Legislative Roundup: Eight states now committed to multi-year continuous eligibility for young children as Colorado, Minnesota and Ohio pass new legislation

The unwinding continues to dramatically showcase children’s loss of health care despite the fact that most likely remain eligible. Amid the worse-than-expected disenrollments among children due to red tape and insufficient communication, one bright spot is that more states are seeking CMS approval to reduce administrative burden on families by adopting 2-to-5 year continuous eligibility (CE) for young children to ensure the youngest children don’t lose access to health coverage during the high-stakes years of rapid development before kindergarten. While we are eager to learn from the experiences of Oregon and Washington as they implement the new eligibility periods, we are excited to see more states advancing the new policy. During this year’s state legislative sessions, lawmakers added a few states to the waiver development mix: 

  • Colorado (3 years, up to age 4, also includes a state feasibility study looking at extending to age 6.)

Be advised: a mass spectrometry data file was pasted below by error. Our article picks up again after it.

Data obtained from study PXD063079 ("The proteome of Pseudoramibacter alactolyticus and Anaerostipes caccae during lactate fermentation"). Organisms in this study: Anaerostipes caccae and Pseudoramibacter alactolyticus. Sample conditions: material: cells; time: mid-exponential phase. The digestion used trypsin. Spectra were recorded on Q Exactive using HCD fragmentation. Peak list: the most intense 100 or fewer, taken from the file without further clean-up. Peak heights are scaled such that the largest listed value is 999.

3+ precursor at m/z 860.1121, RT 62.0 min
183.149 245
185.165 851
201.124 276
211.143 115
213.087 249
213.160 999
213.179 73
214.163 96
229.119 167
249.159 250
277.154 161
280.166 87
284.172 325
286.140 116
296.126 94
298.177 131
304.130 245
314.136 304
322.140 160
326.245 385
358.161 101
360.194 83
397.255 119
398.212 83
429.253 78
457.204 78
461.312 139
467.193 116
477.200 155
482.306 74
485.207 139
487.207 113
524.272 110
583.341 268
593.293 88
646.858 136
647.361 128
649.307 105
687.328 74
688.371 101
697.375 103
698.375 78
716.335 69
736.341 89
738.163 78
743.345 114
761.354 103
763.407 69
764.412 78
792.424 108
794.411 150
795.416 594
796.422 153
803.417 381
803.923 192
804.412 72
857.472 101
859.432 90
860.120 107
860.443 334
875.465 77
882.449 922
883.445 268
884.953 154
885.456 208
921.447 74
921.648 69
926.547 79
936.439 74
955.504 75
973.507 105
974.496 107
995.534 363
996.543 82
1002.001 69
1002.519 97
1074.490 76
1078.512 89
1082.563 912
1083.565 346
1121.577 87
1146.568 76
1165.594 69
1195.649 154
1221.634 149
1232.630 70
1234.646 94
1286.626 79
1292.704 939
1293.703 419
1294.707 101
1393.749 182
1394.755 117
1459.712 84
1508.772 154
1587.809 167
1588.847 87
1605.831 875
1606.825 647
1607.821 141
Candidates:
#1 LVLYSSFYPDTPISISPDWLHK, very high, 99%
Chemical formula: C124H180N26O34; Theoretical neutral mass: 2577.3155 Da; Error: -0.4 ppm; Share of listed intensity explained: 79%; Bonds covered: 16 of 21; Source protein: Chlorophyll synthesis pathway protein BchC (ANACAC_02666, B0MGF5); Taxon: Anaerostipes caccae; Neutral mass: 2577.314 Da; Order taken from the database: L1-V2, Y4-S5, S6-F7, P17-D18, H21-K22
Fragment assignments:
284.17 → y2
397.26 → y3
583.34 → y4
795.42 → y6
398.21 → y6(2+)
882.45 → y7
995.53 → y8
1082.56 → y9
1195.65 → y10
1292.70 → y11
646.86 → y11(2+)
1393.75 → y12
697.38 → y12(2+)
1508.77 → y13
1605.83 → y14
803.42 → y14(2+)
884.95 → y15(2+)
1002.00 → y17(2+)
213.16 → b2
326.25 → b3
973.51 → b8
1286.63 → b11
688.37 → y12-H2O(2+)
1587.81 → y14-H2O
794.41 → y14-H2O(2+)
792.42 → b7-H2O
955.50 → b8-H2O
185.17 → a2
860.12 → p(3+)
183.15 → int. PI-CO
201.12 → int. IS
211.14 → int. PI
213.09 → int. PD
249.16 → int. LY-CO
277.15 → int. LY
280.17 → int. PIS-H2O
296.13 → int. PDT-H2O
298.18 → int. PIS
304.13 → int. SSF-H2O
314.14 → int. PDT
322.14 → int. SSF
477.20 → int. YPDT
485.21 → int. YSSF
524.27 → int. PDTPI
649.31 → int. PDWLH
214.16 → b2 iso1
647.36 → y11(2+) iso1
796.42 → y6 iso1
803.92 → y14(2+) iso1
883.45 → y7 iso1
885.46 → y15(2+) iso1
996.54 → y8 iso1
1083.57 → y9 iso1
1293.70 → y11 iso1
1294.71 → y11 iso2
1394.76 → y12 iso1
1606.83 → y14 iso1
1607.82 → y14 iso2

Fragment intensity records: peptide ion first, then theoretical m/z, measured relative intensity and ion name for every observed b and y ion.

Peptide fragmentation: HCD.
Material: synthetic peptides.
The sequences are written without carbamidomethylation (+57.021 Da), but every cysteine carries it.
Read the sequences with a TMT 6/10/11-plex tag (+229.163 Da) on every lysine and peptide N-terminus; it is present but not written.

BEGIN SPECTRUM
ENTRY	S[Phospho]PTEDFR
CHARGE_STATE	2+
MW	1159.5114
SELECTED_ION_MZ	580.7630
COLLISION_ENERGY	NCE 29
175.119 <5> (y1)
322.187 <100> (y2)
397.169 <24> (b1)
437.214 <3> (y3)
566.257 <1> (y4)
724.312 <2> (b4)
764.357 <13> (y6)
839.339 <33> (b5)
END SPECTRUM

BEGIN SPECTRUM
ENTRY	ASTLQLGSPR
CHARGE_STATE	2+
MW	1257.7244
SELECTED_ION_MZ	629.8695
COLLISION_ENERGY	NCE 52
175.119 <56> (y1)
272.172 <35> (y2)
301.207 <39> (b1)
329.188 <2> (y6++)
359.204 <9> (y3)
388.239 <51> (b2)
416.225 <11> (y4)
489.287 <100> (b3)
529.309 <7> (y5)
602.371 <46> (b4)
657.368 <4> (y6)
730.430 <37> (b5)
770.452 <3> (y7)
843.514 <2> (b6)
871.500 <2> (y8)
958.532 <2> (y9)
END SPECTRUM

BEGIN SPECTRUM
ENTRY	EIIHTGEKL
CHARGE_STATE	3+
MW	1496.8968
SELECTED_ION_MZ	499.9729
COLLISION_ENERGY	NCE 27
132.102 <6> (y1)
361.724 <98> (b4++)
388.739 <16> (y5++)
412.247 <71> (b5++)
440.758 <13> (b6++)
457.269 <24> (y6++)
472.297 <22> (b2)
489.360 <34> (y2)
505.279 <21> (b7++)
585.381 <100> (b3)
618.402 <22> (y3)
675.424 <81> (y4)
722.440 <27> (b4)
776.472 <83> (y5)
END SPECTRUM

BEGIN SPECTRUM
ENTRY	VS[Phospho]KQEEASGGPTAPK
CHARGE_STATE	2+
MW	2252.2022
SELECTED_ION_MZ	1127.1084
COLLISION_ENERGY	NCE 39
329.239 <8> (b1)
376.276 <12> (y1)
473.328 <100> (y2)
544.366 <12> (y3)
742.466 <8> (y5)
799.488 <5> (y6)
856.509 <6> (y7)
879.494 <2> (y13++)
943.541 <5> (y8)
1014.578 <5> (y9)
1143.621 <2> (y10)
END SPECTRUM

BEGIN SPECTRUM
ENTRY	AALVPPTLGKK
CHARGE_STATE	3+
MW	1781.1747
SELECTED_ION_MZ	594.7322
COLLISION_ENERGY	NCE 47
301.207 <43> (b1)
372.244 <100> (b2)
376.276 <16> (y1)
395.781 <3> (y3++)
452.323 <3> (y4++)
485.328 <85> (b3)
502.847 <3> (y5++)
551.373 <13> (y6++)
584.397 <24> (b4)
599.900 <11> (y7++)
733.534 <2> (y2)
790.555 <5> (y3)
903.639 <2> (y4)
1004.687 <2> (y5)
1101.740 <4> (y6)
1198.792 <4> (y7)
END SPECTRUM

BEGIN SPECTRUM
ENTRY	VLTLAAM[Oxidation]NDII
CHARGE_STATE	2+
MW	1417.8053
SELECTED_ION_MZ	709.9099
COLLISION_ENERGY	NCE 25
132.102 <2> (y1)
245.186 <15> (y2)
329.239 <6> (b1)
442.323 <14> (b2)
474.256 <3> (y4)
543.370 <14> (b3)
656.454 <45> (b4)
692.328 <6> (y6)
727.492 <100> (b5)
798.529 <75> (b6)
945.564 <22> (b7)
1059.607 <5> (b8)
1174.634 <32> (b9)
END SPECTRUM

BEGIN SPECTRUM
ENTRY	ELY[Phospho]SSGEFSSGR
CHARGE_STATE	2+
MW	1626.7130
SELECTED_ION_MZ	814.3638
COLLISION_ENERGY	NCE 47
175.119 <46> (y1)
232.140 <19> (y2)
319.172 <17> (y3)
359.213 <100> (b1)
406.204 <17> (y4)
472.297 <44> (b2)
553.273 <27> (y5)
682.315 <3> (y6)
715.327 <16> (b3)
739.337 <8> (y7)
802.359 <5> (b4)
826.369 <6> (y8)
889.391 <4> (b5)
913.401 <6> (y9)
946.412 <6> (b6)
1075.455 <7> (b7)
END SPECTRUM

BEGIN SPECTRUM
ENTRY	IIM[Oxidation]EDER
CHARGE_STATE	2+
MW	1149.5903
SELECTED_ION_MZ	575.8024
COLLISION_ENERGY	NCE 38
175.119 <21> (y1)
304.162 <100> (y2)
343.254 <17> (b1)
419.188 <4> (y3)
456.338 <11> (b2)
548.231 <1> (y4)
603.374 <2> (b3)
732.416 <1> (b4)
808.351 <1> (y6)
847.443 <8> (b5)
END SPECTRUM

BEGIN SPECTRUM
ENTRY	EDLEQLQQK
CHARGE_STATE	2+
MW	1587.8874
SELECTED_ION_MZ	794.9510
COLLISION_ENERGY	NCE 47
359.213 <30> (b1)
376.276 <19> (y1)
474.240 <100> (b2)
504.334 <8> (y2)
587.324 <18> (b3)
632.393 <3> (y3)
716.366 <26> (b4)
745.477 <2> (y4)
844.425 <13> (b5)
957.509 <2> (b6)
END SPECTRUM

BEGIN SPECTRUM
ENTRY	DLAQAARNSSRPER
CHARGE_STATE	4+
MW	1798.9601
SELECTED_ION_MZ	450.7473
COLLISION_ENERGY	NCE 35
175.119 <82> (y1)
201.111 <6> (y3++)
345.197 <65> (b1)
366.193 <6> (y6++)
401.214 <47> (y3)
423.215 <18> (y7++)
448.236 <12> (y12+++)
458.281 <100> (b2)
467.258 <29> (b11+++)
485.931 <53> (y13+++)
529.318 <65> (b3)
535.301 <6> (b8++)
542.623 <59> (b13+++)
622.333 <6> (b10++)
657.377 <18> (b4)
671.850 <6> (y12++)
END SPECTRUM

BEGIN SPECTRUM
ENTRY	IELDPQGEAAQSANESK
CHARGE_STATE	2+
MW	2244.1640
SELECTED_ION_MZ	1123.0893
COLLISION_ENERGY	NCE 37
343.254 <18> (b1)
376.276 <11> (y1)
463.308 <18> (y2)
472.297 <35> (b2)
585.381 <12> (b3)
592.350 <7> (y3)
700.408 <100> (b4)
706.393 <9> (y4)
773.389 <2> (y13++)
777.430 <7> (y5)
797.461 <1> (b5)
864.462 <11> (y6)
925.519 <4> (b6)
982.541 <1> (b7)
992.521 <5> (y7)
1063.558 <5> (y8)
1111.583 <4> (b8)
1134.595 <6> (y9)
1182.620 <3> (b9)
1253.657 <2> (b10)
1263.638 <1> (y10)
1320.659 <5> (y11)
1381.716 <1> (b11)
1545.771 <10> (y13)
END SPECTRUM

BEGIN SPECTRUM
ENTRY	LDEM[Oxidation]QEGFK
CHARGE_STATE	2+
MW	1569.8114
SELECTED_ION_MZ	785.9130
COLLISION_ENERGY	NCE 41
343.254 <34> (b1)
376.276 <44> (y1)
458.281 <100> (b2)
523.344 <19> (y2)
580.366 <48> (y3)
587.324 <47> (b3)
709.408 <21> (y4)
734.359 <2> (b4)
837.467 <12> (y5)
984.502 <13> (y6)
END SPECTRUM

• Minnesota (5 years, up to age 6)
  • Ohio (3 years, up to age 4)

As the map below highlights, this brings our tally of states actively moving to multi-year CE to eight (shown in dark and light green):

We expect momentum will continue into next year’s state legislative sessions. Lawmakers in Rhode Island and Montana also debated multi-year continuous eligibility for young children and Texas and Maryland lawmakers introduced similar measures. Just last week DC Councilmember Christina Henderson introduced legislation to provide continuous coverage to children in Medicaid, CHIP and the Immigrant Children’s Program until age 6, which may come up for debate later this year. While it’s too late to help protect children from losing coverage today, this momentum is a hopeful sign that lawmakers are paying attention to the impact of the unwinding on children’s coverage and want to find solutions to the intolerable situation of eligible children falling through the cracks. We will keep tracking these developments and hope more state legislatures will return to this topic in 2024 as they learn more about the gaps in health care many children are set to experience as they unnecessarily lose coverage. 

Elisabeth Wright Burak is a Senior Fellow at the Georgetown University McCourt School of Public Policy’s Center for Children and Families.